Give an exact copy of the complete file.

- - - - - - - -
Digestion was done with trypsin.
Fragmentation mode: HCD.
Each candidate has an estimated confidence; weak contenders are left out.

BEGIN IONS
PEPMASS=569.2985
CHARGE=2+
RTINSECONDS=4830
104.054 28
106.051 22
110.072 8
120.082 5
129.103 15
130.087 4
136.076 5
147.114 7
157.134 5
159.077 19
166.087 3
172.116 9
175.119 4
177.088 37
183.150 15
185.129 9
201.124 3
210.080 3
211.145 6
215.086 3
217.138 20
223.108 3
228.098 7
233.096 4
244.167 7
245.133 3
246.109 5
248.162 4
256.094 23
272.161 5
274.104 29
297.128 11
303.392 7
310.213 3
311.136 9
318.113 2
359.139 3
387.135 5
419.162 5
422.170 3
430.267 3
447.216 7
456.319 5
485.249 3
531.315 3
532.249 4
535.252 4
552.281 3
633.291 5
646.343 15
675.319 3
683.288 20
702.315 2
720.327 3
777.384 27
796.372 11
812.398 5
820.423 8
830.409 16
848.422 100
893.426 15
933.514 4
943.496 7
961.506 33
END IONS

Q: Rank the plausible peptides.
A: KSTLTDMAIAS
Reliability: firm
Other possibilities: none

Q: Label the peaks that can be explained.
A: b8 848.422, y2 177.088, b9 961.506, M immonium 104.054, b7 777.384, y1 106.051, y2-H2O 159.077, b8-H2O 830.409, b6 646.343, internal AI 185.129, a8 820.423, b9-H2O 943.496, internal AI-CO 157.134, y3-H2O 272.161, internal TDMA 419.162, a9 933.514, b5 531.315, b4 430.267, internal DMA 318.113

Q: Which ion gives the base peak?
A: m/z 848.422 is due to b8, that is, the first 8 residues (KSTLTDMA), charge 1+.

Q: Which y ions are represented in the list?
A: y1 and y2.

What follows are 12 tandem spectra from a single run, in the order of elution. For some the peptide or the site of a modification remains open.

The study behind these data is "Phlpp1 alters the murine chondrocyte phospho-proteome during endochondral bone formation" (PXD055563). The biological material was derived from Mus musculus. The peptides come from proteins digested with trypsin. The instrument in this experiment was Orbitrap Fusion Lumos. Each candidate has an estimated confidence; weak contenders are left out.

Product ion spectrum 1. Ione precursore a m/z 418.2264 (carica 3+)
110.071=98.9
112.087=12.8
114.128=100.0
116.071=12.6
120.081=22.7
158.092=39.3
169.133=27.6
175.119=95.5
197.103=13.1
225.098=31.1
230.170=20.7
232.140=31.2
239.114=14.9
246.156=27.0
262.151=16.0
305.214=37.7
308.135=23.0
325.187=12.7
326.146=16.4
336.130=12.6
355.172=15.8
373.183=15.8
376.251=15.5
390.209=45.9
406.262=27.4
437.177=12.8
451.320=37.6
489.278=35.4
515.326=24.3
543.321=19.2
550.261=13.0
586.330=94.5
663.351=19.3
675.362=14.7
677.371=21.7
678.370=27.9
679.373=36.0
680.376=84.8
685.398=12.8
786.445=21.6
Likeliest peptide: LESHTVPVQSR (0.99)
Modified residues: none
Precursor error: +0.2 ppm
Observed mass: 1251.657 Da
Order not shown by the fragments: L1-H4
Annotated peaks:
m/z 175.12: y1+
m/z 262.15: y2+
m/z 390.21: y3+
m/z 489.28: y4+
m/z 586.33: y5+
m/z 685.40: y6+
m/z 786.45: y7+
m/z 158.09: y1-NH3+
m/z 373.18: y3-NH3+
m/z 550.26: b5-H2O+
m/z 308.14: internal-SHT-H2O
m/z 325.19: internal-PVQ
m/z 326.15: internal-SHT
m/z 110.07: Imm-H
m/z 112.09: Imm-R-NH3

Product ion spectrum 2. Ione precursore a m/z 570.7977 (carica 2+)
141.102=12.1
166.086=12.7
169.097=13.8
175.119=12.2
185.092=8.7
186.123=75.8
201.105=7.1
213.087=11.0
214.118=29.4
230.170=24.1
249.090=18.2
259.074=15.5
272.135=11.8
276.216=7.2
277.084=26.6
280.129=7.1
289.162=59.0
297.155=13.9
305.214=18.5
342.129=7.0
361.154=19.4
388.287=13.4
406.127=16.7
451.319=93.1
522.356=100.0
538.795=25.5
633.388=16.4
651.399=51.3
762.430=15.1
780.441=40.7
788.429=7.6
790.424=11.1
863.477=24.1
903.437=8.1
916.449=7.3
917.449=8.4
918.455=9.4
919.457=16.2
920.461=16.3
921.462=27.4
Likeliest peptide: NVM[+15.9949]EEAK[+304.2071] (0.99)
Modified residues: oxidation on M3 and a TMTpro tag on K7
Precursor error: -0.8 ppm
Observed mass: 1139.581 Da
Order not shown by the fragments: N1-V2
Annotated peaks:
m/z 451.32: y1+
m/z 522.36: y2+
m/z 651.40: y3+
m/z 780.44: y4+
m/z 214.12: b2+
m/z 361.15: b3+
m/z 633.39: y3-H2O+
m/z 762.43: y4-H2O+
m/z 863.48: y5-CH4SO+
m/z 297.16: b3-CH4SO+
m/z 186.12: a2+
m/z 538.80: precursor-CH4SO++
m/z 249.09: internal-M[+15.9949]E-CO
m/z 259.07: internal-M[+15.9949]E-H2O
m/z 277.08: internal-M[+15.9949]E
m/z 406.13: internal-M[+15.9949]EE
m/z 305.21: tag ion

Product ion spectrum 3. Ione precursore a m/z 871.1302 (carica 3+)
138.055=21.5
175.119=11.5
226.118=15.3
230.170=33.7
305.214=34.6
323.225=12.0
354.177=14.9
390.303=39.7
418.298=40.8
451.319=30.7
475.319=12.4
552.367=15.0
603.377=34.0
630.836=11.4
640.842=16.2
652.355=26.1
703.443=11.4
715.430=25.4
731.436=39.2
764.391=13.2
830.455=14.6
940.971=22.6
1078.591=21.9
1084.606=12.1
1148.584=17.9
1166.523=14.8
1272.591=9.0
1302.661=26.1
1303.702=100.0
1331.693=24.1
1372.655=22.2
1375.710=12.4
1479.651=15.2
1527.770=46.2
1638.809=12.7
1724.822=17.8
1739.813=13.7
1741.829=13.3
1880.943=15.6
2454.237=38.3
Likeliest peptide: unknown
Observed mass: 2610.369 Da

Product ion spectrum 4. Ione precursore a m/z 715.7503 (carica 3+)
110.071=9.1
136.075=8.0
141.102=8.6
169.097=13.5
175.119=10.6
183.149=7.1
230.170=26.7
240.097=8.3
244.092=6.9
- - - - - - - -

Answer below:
Digestion was done with trypsin.
Fragmentation mode: HCD.
Each candidate has an estimated confidence; weak contenders are left out.

BEGIN IONS
PEPMASS=569.2985
CHARGE=2+
RTINSECONDS=4830
104.054 28
106.051 22
110.072 8
120.082 5
129.103 15
130.087 4
136.076 5
147.114 7
157.134 5
159.077 19
166.087 3
172.116 9
175.119 4
177.088 37
183.150 15
185.129 9
201.124 3
210.080 3
211.145 6
215.086 3
217.138 20
223.108 3
228.098 7
233.096 4
244.167 7
245.133 3
246.109 5
248.162 4
256.094 23
272.161 5
274.104 29
297.128 11
303.392 7
310.213 3
311.136 9
318.113 2
359.139 3
387.135 5
419.162 5
422.170 3
430.267 3
447.216 7
456.319 5
485.249 3
531.315 3
532.249 4
535.252 4
552.281 3
633.291 5
646.343 15
675.319 3
683.288 20
702.315 2
720.327 3
777.384 27
796.372 11
812.398 5
820.423 8
830.409 16
848.422 100
893.426 15
933.514 4
943.496 7
961.506 33
END IONS

Q: Rank the plausible peptides.
A: KSTLTDMAIAS
Reliability: firm
Other possibilities: none

Q: Label the peaks that can be explained.
A: b8 848.422, y2 177.088, b9 961.506, M immonium 104.054, b7 777.384, y1 106.051, y2-H2O 159.077, b8-H2O 830.409, b6 646.343, internal AI 185.129, a8 820.423, b9-H2O 943.496, internal AI-CO 157.134, y3-H2O 272.161, internal TDMA 419.162, a9 933.514, b5 531.315, b4 430.267, internal DMA 318.113

Q: Which ion gives the base peak?
A: m/z 848.422 is due to b8, that is, the first 8 residues (KSTLTDMA), charge 1+.

Q: Which y ions are represented in the list?
A: y1 and y2.

What follows are 12 tandem spectra from a single run, in the order of elution. For some the peptide or the site of a modification remains open.

The study behind these data is "Phlpp1 alters the murine chondrocyte phospho-proteome during endochondral bone formation" (PXD055563). The biological material was derived from Mus musculus. The peptides come from proteins digested with trypsin. The instrument in this experiment was Orbitrap Fusion Lumos. Each candidate has an estimated confidence; weak contenders are left out.

Product ion spectrum 1. Ione precursore a m/z 418.2264 (carica 3+)
110.071=98.9
112.087=12.8
114.128=100.0
116.071=12.6
120.081=22.7
158.092=39.3
169.133=27.6
175.119=95.5
197.103=13.1
225.098=31.1
230.170=20.7
232.140=31.2
239.114=14.9
246.156=27.0
262.151=16.0
305.214=37.7
308.135=23.0
325.187=12.7
326.146=16.4
336.130=12.6
355.172=15.8
373.183=15.8
376.251=15.5
390.209=45.9
406.262=27.4
437.177=12.8
451.320=37.6
489.278=35.4
515.326=24.3
543.321=19.2
550.261=13.0
586.330=94.5
663.351=19.3
675.362=14.7
677.371=21.7
678.370=27.9
679.373=36.0
680.376=84.8
685.398=12.8
786.445=21.6
Likeliest peptide: LESHTVPVQSR (0.99)
Modified residues: none
Precursor error: +0.2 ppm
Observed mass: 1251.657 Da
Order not shown by the fragments: L1-H4
Annotated peaks:
m/z 175.12: y1+
m/z 262.15: y2+
m/z 390.21: y3+
m/z 489.28: y4+
m/z 586.33: y5+
m/z 685.40: y6+
m/z 786.45: y7+
m/z 158.09: y1-NH3+
m/z 373.18: y3-NH3+
m/z 550.26: b5-H2O+
m/z 308.14: internal-SHT-H2O
m/z 325.19: internal-PVQ
m/z 326.15: internal-SHT
m/z 110.07: Imm-H
m/z 112.09: Imm-R-NH3

Product ion spectrum 2. Ione precursore a m/z 570.7977 (carica 2+)
141.102=12.1
166.086=12.7
169.097=13.8
175.119=12.2
185.092=8.7
186.123=75.8
201.105=7.1
213.087=11.0
214.118=29.4
230.170=24.1
249.090=18.2
259.074=15.5
272.135=11.8
276.216=7.2
277.084=26.6
280.129=7.1
289.162=59.0
297.155=13.9
305.214=18.5
342.129=7.0
361.154=19.4
388.287=13.4
406.127=16.7
451.319=93.1
522.356=100.0
538.795=25.5
633.388=16.4
651.399=51.3
762.430=15.1
780.441=40.7
788.429=7.6
790.424=11.1
863.477=24.1
903.437=8.1
916.449=7.3
917.449=8.4
918.455=9.4
919.457=16.2
920.461=16.3
921.462=27.4
Likeliest peptide: NVM[+15.9949]EEAK[+304.2071] (0.99)
Modified residues: oxidation on M3 and a TMTpro tag on K7
Precursor error: -0.8 ppm
Observed mass: 1139.581 Da
Order not shown by the fragments: N1-V2
Annotated peaks:
m/z 451.32: y1+
m/z 522.36: y2+
m/z 651.40: y3+
m/z 780.44: y4+
m/z 214.12: b2+
m/z 361.15: b3+
m/z 633.39: y3-H2O+
m/z 762.43: y4-H2O+
m/z 863.48: y5-CH4SO+
m/z 297.16: b3-CH4SO+
m/z 186.12: a2+
m/z 538.80: precursor-CH4SO++
m/z 249.09: internal-M[+15.9949]E-CO
m/z 259.07: internal-M[+15.9949]E-H2O
m/z 277.08: internal-M[+15.9949]E
m/z 406.13: internal-M[+15.9949]EE
m/z 305.21: tag ion

Product ion spectrum 3. Ione precursore a m/z 871.1302 (carica 3+)
138.055=21.5
175.119=11.5
226.118=15.3
230.170=33.7
305.214=34.6
323.225=12.0
354.177=14.9
390.303=39.7
418.298=40.8
451.319=30.7
475.319=12.4
552.367=15.0
603.377=34.0
630.836=11.4
640.842=16.2
652.355=26.1
703.443=11.4
715.430=25.4
731.436=39.2
764.391=13.2
830.455=14.6
940.971=22.6
1078.591=21.9
1084.606=12.1
1148.584=17.9
1166.523=14.8
1272.591=9.0
1302.661=26.1
1303.702=100.0
1331.693=24.1
1372.655=22.2
1375.710=12.4
1479.651=15.2
1527.770=46.2
1638.809=12.7
1724.822=17.8
1739.813=13.7
1741.829=13.3
1880.943=15.6
2454.237=38.3
Likeliest peptide: unknown
Observed mass: 2610.369 Da

Product ion spectrum 4. Ione precursore a m/z 715.7503 (carica 3+)
110.071=9.1
136.075=8.0
141.102=8.6
169.097=13.5
175.119=10.6
183.149=7.1
230.170=26.7
240.097=8.3
244.092=6.9